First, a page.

As we step into October, we cannot forget that some people will be taking part in the Go Sober for October campaign, something that's organised annually by MacMillan Cancer Support, whereby you are challenged to not drink alcohol for 31 days for a good cause. We started to think about all those participating wine lovers who truly had a very hard test ahead of them. And while there are some very good alcohol-free drinks options on the market now, people still ask us what de-alcoholised wines actually are. Here's the lowdown:
Do de-alcoholised wines have any alcohol?
Yes they do, but because the level is below 0.5%, they are branded as 'alcohol free', but you should be aware of it in case for some unknown reaosn, you chose to drink a few bottles of the stuff!
Is de-alcoholised wine just grape juice?
Not exactly! It was once grape juice, but it is now fermented grape juice, that goes through the the same process used to make wine. The alcohol is simply removed at the end (see below for how).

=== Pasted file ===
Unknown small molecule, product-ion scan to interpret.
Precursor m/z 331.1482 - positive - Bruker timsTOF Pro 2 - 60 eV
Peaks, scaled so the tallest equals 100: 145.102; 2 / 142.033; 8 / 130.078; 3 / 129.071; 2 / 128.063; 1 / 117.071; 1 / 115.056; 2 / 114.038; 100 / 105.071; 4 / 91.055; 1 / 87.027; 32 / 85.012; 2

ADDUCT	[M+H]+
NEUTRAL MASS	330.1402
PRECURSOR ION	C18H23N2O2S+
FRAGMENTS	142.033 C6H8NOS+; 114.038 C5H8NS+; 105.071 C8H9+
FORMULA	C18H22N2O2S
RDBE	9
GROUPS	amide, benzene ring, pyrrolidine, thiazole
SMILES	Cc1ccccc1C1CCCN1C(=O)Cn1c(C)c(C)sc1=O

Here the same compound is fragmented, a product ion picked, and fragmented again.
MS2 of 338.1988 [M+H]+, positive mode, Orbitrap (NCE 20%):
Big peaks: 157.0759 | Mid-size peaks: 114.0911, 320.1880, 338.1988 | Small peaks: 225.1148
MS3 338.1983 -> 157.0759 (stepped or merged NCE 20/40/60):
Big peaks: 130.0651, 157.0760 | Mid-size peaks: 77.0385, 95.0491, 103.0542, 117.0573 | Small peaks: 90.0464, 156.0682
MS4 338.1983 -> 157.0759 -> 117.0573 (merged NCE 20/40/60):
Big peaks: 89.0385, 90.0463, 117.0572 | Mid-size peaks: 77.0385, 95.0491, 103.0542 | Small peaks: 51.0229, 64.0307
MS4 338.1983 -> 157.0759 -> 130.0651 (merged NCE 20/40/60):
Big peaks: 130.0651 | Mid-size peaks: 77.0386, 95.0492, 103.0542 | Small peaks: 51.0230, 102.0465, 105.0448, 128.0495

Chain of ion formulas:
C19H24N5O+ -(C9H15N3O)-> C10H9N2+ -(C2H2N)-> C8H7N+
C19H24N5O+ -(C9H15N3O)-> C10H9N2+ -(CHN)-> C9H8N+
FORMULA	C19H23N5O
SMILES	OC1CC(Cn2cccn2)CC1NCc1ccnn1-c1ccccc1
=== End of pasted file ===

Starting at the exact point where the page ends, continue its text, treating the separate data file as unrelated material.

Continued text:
How is wine de-alcoholised?
There are two main process for making de-alcoholised wine: vacuum distillation and reverse osmosis. In both cases, the process starts with making an alcoholic wine from grape juice and then extracting the alcohol.
A quick and cheap process whereby alcohol is warmed up and the alcohol starts to evaporate and is removed. While this process does not boil the wine, many people complain that the main phenolic components that give the wine its floral aroma get lost or evaporate in this process.
Reverse osmosis filters out the aroma and phenolic components before the alcohol is removed by distillation. Later on, the remaining water is added back into the filtered wine afterwards with the aroma and phemloic extracts. It's a lengthy process and can end up being quite expensive!
How long can I store a de-alcoholised wine for?
You would not really want to keep these 'wines' for long, but they will probably be ok for a year or two in stotage that isn't too hot.
Do de-alcoholised wines taste the same as normal wines?
Sadly they don’t, in our opinion. De-alcoholised wines tend to taste sweeter, have more cooked fruit flavours and lack the finesse and fine aromas that come from 'real' wines. They are much better these days than they used to be but in our opinion, we'd give them a swerve.
Did you know that Winerist offer wine a food experiences all over the world? Check out Winerist.com for tours, wineries and hotels in wine regions. Want more information about how to use wine in a healthy way? Here's our piece on wine-based beauty products and is drinking a bottle of wine a day bad for you?